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Summer is here! Whether you have a hairless Sphynx or a hairy Husky, the heat this time of year can be dangerous for pets. Whatever the breed or size of your kitty or canine, there are a few things to keep in mind when it comes to keeping your pet safe and comfy as the mercury rises.

Dogs and Cats Don’t Sweat

While you may be drenched from head to toe in perspiration, your furry friends release heat and regulate their temperature differently. This means you have to help keep them cool.

How Do Dogs and Cats Keep Cool Without Sweat?

There are some facts you should know about how they regulate their body temperatures.

  • If you’ve seen your dog belly flop into your kitchen tile after a midday walk, your dog is using one tactic for body temperature regulation: transferring his or her heat onto a cool surface. This is also a common practice of cats.
  • Dogs and cats use convection to cool themselves. How? Pups often do this by wading into cool water or standing right in front of a fan or A/C vent. This pulls heat away from their bodies and into the water or air.
  • Panting. Both dogs and cats pant to cool themselves. As their saliva evaporates off their tongues, their body heat lowers.
  • Shedding is a longer-term reaction to heat. By letting go of their undercoat, dogs and cats can cool off.

Common Myths About Dogs and Body Heat

  • Myth: Shaving your dog will keep them cooler. If your pet has a double or triple coat, always ask if it’s a good idea to shave them. A close shave often results in sunburn more than better heat adaptation.
  • Myth: Dogs sweat from their paws to cool themselves. While it’s true dogs do sweat from their paws, this is more often to gain traction and protect their paws than keep their bodies cool. Those pads have too little surface area to truly cool them off. Cooling down is done more so through panting.
  • Myth: Cracking the window is enough to keep a pet cool in the car. Temperatures can rise rapidly in a car, even with the windows cracked. It is never a good idea to leave your dog in the car.

What Can You Do to Protect Your Pet from Summer Heat?

There are ways you can help your dog or cat beat the summer heat and stay safe in the sun! Here are some of our top tips for keeping your pet cooler than a cucumber:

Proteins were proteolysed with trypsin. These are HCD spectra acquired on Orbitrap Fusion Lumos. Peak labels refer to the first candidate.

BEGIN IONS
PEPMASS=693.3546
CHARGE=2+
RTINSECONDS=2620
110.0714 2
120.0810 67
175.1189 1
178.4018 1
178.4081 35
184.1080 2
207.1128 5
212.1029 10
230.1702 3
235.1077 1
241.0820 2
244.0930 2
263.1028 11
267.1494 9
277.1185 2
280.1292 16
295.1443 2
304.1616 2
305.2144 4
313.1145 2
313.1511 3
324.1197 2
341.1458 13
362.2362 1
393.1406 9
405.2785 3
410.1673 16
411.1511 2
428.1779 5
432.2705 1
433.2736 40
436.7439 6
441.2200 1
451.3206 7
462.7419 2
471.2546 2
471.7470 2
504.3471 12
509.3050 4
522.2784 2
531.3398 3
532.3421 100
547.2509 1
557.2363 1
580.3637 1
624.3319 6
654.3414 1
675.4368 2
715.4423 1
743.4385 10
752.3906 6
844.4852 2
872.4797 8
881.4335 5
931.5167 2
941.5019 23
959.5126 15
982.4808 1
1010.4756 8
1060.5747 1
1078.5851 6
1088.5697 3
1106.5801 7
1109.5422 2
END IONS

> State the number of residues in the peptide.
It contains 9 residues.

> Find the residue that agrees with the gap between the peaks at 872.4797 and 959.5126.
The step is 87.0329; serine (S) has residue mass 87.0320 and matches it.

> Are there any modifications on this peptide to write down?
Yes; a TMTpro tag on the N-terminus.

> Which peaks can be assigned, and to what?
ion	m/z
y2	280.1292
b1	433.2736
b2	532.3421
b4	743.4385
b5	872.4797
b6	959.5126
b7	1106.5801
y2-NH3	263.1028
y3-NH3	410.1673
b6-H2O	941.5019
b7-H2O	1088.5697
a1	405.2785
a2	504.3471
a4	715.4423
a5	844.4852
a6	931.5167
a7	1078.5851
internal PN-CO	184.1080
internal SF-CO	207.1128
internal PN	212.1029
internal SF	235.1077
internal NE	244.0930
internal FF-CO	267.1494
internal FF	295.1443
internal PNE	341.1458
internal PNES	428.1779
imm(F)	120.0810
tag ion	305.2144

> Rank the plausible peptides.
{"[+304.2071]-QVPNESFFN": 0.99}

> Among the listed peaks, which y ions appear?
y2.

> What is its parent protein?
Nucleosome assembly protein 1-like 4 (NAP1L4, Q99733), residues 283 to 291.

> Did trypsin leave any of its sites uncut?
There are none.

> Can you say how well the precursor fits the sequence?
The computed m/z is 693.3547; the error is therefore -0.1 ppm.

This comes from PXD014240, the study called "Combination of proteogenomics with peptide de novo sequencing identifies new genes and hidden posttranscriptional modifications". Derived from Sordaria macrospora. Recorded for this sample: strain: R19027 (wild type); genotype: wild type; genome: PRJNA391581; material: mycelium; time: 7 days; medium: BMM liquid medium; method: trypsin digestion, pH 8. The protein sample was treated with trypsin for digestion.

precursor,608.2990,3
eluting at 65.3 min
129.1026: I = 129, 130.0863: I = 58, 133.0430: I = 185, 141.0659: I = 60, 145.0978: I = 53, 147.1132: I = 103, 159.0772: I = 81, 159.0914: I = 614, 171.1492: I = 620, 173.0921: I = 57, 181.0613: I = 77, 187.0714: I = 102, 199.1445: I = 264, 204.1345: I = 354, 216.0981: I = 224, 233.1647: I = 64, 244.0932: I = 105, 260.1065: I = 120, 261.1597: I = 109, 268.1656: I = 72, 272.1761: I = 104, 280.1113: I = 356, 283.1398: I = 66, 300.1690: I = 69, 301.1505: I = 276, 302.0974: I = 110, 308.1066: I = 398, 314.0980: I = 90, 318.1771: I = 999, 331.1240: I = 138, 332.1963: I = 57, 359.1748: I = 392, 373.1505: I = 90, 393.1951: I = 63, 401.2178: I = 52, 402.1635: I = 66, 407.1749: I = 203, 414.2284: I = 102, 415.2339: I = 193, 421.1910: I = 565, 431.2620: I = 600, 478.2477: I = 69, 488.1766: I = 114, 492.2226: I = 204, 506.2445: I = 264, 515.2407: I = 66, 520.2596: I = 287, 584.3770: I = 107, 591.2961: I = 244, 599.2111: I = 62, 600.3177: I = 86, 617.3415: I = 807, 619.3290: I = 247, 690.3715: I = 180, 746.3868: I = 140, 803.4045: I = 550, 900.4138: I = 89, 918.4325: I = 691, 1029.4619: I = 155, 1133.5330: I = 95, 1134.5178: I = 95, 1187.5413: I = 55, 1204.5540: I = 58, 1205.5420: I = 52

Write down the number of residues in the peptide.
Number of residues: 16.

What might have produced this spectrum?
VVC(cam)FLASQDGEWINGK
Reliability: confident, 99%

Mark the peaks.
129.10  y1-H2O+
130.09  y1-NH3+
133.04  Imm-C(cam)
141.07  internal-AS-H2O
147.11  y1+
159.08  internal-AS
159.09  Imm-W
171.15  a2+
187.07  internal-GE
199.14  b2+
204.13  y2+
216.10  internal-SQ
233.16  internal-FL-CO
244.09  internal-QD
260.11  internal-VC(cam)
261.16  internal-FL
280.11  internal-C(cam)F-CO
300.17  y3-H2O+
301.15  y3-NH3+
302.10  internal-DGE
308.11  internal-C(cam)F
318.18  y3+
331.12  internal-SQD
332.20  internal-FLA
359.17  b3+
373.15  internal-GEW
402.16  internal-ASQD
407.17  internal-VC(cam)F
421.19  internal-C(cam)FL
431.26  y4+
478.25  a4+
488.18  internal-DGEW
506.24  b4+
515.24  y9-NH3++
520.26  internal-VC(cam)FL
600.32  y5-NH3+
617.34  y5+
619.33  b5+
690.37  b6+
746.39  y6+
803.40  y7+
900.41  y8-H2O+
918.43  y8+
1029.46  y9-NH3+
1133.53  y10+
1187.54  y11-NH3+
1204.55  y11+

1. Water, water, everywhere! Make sure your pets have access to cool, fresh water outdoors and indoors. Bring a travel bowl on walks and keep a full bowl wherever your pet may be hanging out. Check outside water dishes and refill them with cool water when the water is warm, try to keep the dish in the shade and don’t use metal bowl for food and water outside – they can get too hot for your dog or cat!
  2. Change your pet’s walk time to the early morning or evening. This especially applies to highly active play time and walks.
  3. Don’t let your pet stand on hot asphalt too long and beware of astroturf. Asphalt can be 40 to 60 degrees hotter than the air and astroturf can be 40 to 70 degrees hotter. One rule we suggest is testing the temperature of the surface by placing your hand on it. If it’s too hot for you to hold your hand on for 10 seconds, it’s too hot for your pet to walk on.
  4. Provide backyard shade. If your pet is going to relax outside, make sure they have some refuge from the sun. An umbrella or patio cover are perfect and make sure they have a cool place to lie down. If you can make a shady area over a spot your dog can dig in, that’s even better. Shade and some cool ground will make your canine companion more comfortable.
  5. Heatstroke can be fatal and cause permanent damage. Make sure to know the signs of heatstroke and how to respond.

Heatstroke in Dogs and Cats

Dogs and cats experience heat differently than we do. Because their bodies respond to heat differently, they can more rapidly slip into heat exhaustion or heatstroke. These occur when your pets’ body temperatures rises and they cannot release enough heat to cool themselves down to a safe temperature. Heatstroke is always an emergency!

Some common signs of heatstroke include:

  • Excessive panting
  • Pale or flaring red gums
  • A bright red tongue
  • Strained breathing
  • Lethargy
  • Muscle tremors
  • Excessive drooling
  • Restlessness
  • Vomiting
  • Diarrhea
  • Seizure or falling over
  • Lack of urination
  • Confusion
  • Coma

How to respond if you suspect your pet is experiencing heatstroke:

  1. Immediately find a cooler environment for your pet.
  2. Douse your pet in cool (not ice cold) water and place a fan in front of them.
  3. Call us as quickly as possible. Pets suffering from heatstroke may need IV fluids, and oxygen.

Dogs with brachycephaly (short snouts) have a higher likelihood of heat exhaustion or heatstroke. So, if you have a Pug, Frenchie, Bulldog, or another flat-faced beauty, be very careful when it comes to summer heat.

We hope you have a wonderful summer!

 

Image credit: Pixabay